Acute motor axonal neuropathy

Last revised by Daniel J Bell on 12 Nov 2021

Acute motor axonal neuropathy (AMAN) is characterized as progressive symmetrical flaccid paralysis with areflexia. It is a pure motor axonopathy and is a variant of Guillain-Barré syndrome.


In 1991, a short-lived epidemic of Guillain-Barré syndrome (GBS) was seen in Northern China. This gave rise to the short-lived and historical synonym "Chinese paralytic syndrome" for what was felt to be a form of acute motor axonal neuropathy, a distinct subtype of GBS. However studies showed that 3:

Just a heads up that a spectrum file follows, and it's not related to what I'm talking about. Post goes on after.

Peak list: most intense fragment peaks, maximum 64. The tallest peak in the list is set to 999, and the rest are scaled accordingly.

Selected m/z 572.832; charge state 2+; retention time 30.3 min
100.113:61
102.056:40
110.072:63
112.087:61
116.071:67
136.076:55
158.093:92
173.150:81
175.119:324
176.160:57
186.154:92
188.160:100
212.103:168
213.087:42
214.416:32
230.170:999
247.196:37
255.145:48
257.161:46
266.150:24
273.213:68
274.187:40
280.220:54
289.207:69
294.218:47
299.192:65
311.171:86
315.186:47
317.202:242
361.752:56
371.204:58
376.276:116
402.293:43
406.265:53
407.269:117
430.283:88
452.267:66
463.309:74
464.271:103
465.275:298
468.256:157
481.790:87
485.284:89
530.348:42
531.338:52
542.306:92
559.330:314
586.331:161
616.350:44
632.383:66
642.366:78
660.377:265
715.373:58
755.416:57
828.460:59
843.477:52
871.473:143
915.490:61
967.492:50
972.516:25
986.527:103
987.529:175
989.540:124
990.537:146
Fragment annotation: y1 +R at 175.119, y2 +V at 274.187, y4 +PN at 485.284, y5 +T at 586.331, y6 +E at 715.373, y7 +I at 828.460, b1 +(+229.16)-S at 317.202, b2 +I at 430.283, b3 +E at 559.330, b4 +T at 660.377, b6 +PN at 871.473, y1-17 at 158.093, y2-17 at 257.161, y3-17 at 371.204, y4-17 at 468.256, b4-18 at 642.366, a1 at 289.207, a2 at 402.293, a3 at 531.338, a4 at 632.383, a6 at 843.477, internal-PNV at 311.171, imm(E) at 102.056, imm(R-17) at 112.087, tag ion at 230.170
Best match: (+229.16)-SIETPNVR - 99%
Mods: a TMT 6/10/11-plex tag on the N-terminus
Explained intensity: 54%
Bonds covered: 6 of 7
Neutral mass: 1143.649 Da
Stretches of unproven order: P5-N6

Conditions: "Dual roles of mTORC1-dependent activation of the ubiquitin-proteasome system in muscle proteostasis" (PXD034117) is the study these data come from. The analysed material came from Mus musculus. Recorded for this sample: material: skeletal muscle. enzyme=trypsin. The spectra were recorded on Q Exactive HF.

1. sensory symptoms and signs played a larger part than was originally reported; this conclusion was supported by electrophysiological studies showing demyelination of sensory, as well as motor, fibers
  2. the clinical presentation was typical Guillain-Barré syndrome, therefore a separate monicker, i.e. Chinese paralytic syndrome, was unnecessary and therefore inappropriate

There are no articles published after 1996 in the medical literature using this term.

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